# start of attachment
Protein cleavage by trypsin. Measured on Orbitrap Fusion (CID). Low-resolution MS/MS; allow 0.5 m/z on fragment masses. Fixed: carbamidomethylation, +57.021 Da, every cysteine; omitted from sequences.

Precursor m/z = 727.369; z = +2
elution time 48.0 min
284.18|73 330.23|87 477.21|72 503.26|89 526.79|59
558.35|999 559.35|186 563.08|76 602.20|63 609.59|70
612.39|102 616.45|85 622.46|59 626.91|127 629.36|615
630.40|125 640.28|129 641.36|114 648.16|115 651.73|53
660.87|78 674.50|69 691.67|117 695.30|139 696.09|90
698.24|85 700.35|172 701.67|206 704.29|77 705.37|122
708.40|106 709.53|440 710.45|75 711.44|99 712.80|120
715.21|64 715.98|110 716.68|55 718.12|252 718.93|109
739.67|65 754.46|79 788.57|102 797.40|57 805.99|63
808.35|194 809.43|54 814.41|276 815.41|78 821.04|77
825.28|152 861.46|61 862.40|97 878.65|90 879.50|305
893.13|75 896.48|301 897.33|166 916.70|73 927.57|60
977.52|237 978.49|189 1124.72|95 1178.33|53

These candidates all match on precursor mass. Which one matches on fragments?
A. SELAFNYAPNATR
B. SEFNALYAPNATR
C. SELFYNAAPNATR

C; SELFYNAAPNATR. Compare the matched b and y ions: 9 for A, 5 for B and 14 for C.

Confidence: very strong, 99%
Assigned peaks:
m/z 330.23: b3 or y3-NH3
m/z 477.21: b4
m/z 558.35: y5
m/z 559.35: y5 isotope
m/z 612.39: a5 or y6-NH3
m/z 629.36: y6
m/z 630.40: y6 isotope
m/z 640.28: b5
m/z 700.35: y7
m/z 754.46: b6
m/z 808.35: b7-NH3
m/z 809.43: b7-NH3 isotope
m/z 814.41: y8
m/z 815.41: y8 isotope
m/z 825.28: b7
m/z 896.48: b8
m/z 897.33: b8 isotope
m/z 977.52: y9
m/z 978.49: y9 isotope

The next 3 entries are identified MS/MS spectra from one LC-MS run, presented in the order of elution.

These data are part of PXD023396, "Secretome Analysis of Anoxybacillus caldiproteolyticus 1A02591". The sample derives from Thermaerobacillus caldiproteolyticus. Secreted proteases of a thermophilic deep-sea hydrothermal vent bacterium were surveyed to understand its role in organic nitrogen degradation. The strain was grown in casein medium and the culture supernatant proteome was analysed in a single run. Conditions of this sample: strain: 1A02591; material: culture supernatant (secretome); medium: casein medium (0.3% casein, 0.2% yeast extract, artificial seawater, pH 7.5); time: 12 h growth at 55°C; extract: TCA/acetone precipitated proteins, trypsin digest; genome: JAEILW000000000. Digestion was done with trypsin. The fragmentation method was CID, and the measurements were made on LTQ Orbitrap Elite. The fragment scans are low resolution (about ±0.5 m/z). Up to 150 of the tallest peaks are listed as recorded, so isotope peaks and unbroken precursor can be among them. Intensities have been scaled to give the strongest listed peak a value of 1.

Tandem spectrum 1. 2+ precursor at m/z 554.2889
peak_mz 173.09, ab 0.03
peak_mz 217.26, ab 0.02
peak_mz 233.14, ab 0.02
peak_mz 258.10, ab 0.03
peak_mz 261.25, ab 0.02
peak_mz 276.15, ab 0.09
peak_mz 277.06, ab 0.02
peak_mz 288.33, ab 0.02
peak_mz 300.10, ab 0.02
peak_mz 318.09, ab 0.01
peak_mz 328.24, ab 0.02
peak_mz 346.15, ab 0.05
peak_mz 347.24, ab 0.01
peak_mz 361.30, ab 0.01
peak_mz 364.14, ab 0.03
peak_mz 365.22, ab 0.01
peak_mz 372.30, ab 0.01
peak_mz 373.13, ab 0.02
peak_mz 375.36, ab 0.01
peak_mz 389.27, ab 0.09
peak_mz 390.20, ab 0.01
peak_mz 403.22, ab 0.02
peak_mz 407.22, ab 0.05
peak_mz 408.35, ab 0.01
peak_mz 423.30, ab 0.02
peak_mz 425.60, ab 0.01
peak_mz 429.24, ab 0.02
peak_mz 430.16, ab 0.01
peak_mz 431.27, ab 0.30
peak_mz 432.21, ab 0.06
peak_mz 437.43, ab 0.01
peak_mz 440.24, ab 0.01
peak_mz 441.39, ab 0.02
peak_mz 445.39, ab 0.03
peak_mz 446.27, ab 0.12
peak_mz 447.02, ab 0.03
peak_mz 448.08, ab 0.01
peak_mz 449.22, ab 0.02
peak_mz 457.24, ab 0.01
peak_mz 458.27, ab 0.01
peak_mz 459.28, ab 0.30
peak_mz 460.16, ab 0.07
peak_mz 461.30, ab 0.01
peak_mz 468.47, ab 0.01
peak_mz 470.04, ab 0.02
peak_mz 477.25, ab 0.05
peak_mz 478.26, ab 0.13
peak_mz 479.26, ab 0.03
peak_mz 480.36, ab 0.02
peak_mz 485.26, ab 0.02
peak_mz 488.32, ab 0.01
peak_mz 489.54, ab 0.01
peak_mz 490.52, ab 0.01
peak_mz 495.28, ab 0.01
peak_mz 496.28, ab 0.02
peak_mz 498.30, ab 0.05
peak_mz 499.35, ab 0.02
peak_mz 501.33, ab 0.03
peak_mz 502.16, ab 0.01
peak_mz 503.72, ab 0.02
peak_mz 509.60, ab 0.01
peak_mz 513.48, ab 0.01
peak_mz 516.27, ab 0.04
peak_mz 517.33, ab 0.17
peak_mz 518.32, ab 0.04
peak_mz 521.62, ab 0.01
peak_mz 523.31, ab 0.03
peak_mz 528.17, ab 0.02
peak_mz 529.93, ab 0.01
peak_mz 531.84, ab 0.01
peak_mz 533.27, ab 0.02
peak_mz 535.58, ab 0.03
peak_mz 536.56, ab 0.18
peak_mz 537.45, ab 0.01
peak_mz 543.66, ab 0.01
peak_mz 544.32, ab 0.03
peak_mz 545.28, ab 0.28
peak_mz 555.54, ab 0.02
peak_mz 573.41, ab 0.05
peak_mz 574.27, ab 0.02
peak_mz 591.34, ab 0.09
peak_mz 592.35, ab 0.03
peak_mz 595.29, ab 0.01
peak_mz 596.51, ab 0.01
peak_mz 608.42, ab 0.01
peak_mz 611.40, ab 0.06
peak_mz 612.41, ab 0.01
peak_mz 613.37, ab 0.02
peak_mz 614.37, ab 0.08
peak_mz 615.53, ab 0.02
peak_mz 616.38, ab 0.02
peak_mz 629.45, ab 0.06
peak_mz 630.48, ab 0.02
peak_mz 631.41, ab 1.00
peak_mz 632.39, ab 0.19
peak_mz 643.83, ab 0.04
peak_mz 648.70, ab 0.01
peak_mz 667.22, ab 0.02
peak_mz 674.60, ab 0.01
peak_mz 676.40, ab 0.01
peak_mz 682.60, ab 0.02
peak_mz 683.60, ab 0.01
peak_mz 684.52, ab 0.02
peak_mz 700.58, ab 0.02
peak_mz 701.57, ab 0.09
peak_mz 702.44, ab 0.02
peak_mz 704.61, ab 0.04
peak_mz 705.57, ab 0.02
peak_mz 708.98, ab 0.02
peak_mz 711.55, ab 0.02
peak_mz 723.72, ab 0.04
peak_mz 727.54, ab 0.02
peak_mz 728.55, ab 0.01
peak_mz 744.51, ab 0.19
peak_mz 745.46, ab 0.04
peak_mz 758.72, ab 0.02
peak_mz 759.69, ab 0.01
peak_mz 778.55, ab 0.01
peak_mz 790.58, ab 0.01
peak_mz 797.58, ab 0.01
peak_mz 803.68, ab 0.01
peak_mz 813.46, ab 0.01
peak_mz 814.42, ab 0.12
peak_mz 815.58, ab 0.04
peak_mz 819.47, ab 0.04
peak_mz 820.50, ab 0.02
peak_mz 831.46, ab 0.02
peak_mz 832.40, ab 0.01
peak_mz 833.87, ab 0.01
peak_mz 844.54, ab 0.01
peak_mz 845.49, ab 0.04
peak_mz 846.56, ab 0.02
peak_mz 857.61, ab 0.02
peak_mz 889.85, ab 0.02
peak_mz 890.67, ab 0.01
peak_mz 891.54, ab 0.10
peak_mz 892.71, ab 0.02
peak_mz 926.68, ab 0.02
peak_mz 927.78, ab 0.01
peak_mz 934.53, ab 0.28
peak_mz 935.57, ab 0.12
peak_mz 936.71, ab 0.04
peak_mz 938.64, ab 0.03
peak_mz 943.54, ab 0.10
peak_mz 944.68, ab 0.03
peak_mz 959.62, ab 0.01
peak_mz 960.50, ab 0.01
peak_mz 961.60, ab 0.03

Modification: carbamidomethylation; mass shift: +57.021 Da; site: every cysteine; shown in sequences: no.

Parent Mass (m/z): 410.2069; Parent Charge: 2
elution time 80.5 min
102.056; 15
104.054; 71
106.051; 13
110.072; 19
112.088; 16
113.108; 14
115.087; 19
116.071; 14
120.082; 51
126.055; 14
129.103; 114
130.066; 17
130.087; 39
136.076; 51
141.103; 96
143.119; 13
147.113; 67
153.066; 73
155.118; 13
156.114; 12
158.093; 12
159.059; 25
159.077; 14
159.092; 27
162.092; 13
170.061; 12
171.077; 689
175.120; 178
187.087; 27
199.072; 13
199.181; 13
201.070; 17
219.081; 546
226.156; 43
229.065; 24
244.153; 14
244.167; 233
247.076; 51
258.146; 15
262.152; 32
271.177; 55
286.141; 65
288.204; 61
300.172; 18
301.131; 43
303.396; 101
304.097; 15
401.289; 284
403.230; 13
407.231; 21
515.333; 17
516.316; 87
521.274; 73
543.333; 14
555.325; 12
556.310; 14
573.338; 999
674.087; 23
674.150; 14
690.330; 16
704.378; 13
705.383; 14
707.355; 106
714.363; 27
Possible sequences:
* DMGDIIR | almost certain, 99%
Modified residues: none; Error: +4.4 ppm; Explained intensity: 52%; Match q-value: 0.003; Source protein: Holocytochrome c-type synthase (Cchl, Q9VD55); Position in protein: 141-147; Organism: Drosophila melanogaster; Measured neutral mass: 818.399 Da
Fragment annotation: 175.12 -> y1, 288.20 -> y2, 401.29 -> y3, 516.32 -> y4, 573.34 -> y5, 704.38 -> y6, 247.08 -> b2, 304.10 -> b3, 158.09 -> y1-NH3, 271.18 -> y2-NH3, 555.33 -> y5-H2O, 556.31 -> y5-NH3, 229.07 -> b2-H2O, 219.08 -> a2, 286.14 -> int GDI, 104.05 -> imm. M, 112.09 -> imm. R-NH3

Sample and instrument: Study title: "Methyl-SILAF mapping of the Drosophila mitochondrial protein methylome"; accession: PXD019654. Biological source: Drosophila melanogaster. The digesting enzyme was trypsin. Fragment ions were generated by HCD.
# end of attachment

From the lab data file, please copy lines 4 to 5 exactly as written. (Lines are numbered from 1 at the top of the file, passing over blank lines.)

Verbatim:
284.18|73 330.23|87 477.21|72 503.26|89 526.79|59
558.35|999 559.35|186 563.08|76 602.20|63 609.59|70